Forrester Research recently noted that the commoditization of e-signatures is a $1 billion sub-market. Thanks to digital technology and the acceleration of online lending practices, the signing ceremony can be done anytime, anywhere and on most electronic devices. Even though this practice has become a widely-accepted method for conducting business, I am frequently asked: What is the difference between an Electronic and a Digital Signature?
The lack of understanding between the two is concerning, as most users think the terms are synonymous, when in fact they are not. In this post, I clarify the differences and take a deeper dive into the importance of the differentiation as it relates to identity verification to maintain compliance and enforceability.
Electronic Signing: The 80/20 Rule
I recently read an article that outlined an 80/20 rule for transactions, with 80 percent of transactions requiring an electronic signature carrying minimal legal and financial risk and the other 20 percent having confidential, regulated, or high-value transactions that require digital signatures as they include the technology that ensures compliance, legal defensibility and security. Web magazine CMSWire.com offers the perspective that, “Purchasing eSignatures as a commodity could be a mistake that puts those businesses at serious risk for legal, financial, data privacy and security issues.”
Think of an electronic signature as a “synthetic” version of a wet ink signature and an indicator of intent to agree to or approve the contents of a contract or document. Electronic signatures have grown in prominence, but as a standalone lack verifiable proof. This is where digital comes into play.
Digital Signatures: The Details
As my colleague John Jacobs, eOriginal’s FinTech Director, mentioned in a previous blog, digital signatures require the use of a digital certificate, essentially a type of security key or code that utilizes cryptographic algorithms to ensure the integrity and authenticity of electronic media, and the information within. In layman’s terms, the application uses an algorithm to generate a unique code by processing the source file. That unique code, think of it as a document’s fingerprint, is then encrypted using the private key stored in the digital certificate. The result is a secure document that is tamper-proof.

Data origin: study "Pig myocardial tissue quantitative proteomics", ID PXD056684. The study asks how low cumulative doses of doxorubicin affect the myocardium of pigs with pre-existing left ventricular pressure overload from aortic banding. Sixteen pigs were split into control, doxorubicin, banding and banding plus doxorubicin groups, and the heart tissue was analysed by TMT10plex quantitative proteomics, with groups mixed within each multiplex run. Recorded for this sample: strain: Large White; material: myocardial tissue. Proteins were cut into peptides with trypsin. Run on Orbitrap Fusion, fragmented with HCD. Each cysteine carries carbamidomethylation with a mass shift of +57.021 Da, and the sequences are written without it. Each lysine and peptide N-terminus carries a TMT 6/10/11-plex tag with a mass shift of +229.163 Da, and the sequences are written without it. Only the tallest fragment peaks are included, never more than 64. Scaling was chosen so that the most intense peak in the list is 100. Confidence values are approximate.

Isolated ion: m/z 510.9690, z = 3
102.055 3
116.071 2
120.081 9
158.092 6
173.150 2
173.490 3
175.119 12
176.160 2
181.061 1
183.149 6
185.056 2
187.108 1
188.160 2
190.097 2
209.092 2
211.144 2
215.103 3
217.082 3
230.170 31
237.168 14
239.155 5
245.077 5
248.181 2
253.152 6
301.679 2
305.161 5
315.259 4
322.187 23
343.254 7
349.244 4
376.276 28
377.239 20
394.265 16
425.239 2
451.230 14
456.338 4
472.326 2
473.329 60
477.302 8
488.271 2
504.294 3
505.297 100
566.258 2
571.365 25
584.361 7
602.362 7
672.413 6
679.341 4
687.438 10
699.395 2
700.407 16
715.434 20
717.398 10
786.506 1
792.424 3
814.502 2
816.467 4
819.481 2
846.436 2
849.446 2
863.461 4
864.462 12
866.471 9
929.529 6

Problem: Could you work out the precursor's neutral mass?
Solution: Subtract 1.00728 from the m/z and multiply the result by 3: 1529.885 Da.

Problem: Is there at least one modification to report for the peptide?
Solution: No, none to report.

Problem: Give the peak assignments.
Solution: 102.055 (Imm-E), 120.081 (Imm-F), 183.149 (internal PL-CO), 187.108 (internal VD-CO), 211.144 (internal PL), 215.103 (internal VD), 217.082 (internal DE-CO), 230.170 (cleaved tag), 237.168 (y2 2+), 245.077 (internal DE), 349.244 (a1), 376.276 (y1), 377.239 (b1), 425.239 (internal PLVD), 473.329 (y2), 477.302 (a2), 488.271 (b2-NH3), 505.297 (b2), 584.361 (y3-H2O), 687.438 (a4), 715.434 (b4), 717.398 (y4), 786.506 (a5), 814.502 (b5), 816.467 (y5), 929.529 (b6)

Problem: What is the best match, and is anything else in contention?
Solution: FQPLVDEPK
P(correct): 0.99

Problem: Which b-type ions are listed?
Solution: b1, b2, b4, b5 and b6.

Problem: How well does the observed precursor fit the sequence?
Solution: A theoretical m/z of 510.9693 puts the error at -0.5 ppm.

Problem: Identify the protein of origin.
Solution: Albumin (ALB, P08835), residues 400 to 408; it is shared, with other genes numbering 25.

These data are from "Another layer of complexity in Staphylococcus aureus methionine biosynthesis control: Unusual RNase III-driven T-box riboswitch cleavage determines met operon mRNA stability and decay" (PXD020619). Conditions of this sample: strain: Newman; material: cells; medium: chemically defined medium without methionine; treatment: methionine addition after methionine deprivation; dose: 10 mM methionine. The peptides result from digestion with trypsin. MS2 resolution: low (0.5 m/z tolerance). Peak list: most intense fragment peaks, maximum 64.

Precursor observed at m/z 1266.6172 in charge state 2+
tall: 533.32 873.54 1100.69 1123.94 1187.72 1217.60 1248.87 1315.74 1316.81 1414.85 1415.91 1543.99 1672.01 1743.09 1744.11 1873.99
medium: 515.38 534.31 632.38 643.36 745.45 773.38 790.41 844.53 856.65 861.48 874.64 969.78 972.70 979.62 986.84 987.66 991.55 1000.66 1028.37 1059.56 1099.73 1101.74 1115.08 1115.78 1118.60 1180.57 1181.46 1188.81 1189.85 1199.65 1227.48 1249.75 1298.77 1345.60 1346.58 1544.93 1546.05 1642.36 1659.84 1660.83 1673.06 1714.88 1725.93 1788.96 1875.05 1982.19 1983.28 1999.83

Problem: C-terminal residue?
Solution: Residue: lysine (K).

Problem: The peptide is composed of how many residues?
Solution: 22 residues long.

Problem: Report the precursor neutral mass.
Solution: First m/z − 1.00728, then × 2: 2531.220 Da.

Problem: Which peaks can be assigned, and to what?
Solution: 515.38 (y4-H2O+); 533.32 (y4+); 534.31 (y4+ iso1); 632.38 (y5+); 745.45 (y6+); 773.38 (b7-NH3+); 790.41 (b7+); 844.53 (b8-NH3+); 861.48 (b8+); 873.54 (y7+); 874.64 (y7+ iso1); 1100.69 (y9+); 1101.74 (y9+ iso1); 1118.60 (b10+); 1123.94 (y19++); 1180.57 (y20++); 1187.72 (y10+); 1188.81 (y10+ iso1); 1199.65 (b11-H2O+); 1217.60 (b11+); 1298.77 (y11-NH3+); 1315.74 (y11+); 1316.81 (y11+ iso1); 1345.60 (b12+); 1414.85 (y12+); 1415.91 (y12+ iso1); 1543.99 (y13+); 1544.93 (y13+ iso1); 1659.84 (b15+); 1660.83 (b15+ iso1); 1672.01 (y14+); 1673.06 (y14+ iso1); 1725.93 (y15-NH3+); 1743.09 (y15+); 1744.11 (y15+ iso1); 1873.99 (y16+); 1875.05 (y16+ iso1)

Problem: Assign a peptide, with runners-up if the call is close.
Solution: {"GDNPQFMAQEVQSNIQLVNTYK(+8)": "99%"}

If any value in the source document is corrupted or maliciously altered, it can be easily detected by verifying the original signature. These are the types of security and compliance measures that need to be in place for high-value documents with downstream value. Examples include auto, consumer, student loans, equipment leases, timeshare or vacation ownership contracts and even mortgage eNotes. This ensures the authenticity and preservation of the original digitally signed contract and the owner of the secure key.
Electronic and Digital Signatures Work Together to Maintain Compliance and Enforceability
When your organization depends on value-based assets, the entire process needs to be more secure from end-to-end. To ensure the security surrounding the verification of participant’s identities, eOriginal offers proven technology that includes methods such as basic user-created Personal Identification Numbers (PIN) to advanced third-party managed PIN generation. It is even possible to check the signer’s information against national security checklists and verify the participant’s identity with personal information that only the signer would know.
We understand the complex nature of the signing ceremony and the importance in identity verification to maintain the compliance and enforceability of assets. In addition, our services are signing-tool agnostic, so whether you are using a third-party eSignature solution or eOriginal’s SmartSign, we can enable the advanced capabilities of digital signature authentication.